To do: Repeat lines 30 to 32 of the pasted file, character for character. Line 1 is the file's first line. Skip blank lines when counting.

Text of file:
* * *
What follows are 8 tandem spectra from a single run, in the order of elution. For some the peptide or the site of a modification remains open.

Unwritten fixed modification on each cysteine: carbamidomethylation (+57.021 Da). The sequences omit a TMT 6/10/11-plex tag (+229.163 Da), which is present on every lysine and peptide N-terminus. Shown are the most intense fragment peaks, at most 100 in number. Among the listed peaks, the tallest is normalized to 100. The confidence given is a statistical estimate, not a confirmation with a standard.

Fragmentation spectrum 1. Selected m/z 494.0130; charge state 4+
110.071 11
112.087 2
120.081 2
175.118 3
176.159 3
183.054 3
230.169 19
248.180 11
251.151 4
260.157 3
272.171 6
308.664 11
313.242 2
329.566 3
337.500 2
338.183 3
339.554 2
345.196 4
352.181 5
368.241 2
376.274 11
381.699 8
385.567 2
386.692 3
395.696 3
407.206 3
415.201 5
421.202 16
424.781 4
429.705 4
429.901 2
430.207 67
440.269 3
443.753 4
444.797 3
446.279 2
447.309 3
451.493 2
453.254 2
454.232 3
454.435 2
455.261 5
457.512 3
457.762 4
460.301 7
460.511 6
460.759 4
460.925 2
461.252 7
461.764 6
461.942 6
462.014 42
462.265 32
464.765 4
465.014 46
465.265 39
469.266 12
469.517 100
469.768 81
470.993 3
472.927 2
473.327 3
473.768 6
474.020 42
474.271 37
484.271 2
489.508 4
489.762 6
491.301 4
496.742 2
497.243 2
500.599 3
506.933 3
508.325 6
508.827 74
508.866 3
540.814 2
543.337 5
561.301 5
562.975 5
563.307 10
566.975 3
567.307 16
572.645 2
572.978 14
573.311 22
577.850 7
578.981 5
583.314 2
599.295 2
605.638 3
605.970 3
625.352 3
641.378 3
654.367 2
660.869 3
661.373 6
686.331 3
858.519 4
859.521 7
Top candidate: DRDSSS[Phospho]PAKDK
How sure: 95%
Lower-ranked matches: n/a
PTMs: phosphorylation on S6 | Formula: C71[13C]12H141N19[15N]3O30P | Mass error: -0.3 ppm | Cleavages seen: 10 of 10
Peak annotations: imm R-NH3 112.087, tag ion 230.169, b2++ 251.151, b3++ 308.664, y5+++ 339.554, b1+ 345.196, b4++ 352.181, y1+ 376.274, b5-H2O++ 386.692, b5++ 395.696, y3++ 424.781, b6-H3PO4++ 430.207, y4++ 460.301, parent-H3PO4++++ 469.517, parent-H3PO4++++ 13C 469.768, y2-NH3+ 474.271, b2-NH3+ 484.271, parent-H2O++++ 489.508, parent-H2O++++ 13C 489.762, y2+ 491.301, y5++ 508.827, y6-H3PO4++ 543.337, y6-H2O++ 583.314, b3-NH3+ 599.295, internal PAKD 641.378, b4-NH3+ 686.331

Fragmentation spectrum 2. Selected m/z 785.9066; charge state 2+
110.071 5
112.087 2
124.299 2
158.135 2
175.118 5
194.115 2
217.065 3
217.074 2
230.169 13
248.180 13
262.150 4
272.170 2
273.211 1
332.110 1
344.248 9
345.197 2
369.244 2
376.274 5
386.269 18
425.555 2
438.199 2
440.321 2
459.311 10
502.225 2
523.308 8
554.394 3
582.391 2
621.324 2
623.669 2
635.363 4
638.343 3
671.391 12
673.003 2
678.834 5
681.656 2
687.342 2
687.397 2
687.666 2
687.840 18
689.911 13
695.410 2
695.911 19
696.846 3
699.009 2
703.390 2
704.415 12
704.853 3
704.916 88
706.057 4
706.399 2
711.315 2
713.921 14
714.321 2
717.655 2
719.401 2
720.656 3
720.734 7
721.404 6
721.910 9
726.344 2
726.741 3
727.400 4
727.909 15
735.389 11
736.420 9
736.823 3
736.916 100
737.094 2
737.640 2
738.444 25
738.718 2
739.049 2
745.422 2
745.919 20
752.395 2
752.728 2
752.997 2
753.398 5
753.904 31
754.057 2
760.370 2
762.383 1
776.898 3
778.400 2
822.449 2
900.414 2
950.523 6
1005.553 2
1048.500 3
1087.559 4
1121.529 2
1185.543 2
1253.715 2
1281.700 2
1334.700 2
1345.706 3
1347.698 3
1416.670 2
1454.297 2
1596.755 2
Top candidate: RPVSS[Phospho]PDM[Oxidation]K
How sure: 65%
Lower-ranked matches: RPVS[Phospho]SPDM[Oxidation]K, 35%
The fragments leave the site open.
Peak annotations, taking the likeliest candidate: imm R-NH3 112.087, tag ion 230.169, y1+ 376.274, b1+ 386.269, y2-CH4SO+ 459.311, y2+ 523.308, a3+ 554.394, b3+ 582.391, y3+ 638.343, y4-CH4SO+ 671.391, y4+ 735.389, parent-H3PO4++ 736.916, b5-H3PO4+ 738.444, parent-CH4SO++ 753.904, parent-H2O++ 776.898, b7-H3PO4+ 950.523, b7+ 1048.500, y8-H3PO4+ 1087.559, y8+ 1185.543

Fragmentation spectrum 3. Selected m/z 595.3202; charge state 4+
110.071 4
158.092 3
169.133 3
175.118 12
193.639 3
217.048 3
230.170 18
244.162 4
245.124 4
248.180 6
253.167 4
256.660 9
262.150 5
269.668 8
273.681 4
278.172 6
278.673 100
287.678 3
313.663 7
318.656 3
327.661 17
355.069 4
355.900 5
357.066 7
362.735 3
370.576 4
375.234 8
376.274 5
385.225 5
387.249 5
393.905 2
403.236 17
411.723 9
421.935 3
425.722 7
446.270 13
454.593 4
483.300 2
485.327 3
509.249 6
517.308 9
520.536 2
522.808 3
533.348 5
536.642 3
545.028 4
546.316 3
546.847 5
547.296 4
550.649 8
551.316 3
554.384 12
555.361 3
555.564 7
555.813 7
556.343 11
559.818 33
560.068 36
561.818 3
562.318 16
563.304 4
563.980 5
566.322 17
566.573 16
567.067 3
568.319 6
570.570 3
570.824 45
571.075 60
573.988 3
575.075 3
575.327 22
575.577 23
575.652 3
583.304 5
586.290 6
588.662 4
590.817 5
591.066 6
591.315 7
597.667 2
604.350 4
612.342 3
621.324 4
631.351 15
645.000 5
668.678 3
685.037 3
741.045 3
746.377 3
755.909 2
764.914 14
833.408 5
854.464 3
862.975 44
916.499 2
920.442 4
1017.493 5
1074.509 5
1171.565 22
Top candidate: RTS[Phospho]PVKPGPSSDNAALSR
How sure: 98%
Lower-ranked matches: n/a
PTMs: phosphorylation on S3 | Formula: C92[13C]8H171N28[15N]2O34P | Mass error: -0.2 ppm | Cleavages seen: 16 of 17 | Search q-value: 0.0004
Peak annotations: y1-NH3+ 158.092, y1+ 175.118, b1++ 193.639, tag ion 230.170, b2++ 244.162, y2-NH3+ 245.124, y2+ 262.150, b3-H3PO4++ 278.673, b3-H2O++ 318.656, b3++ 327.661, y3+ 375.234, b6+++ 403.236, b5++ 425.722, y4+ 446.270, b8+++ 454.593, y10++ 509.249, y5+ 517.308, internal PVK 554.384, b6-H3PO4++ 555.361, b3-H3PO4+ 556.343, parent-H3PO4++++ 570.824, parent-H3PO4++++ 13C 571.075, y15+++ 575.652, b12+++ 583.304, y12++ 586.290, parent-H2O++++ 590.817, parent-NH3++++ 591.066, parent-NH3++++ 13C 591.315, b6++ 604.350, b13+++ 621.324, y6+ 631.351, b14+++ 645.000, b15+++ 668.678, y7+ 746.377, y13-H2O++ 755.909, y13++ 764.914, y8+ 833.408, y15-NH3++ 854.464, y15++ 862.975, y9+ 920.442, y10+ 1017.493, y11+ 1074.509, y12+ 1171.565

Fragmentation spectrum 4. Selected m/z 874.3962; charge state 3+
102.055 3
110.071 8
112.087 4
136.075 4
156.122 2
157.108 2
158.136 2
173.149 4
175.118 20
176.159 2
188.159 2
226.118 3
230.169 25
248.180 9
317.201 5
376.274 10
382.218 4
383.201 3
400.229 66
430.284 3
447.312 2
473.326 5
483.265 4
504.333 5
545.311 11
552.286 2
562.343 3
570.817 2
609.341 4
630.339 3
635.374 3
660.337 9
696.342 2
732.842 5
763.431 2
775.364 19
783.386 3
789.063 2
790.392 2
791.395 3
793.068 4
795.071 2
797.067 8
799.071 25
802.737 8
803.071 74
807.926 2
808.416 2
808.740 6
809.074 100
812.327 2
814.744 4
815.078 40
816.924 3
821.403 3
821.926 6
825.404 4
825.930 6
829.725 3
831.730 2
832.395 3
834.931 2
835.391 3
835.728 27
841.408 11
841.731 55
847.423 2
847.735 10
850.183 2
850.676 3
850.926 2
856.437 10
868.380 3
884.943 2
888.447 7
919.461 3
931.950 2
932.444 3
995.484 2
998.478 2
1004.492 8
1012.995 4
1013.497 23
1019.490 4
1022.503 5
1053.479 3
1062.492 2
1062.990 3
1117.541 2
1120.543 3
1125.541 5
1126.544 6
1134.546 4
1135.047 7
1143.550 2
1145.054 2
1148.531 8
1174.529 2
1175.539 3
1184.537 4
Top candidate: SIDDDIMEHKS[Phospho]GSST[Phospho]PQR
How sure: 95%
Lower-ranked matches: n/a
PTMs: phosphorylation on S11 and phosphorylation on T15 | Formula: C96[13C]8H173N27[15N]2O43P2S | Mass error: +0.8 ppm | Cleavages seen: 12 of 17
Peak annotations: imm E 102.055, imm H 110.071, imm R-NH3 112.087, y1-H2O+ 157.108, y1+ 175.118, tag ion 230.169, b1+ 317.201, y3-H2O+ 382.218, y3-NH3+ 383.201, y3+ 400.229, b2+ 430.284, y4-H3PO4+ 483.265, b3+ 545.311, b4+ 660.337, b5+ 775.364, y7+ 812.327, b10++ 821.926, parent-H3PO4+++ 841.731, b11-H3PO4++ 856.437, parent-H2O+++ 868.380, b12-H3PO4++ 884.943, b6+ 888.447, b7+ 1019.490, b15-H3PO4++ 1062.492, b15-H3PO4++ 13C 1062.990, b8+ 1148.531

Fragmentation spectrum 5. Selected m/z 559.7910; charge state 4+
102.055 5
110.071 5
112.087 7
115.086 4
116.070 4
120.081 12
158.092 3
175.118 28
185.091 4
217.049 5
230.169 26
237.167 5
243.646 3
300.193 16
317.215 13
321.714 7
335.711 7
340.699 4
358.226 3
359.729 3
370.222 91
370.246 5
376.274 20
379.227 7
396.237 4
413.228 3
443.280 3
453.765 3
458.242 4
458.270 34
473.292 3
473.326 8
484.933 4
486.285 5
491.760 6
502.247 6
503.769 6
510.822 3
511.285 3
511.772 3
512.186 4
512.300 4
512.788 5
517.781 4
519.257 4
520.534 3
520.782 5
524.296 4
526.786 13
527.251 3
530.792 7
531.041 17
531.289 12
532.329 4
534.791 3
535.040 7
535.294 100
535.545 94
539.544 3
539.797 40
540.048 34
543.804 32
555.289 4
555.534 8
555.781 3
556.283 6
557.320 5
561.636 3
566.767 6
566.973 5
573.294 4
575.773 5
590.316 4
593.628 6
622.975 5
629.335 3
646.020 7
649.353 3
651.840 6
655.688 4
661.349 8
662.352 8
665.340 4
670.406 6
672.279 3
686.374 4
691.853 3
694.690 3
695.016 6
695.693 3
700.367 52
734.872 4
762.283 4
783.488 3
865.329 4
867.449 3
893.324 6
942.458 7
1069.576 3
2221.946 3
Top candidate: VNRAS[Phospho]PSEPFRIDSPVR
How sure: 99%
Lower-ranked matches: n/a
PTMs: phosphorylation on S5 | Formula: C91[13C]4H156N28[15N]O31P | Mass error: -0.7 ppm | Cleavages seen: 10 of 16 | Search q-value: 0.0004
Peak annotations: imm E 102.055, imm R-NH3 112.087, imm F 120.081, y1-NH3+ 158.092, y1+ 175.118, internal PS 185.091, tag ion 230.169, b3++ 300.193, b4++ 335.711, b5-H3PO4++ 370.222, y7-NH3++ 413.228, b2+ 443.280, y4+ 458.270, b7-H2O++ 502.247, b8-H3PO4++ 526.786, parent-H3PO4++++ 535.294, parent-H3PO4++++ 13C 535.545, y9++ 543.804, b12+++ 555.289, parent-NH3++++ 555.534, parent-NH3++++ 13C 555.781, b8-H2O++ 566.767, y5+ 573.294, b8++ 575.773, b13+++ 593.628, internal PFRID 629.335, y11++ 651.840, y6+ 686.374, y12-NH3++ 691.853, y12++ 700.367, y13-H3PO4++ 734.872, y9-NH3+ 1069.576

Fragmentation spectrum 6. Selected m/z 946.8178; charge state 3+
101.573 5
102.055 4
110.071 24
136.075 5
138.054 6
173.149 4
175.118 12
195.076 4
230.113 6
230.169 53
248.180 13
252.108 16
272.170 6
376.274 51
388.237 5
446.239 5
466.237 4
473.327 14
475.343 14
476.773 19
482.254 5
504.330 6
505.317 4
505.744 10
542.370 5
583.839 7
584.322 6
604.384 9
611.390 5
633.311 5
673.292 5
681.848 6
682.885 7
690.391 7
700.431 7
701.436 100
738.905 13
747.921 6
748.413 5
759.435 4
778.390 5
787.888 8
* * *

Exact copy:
415.201 5
421.202 16
424.781 4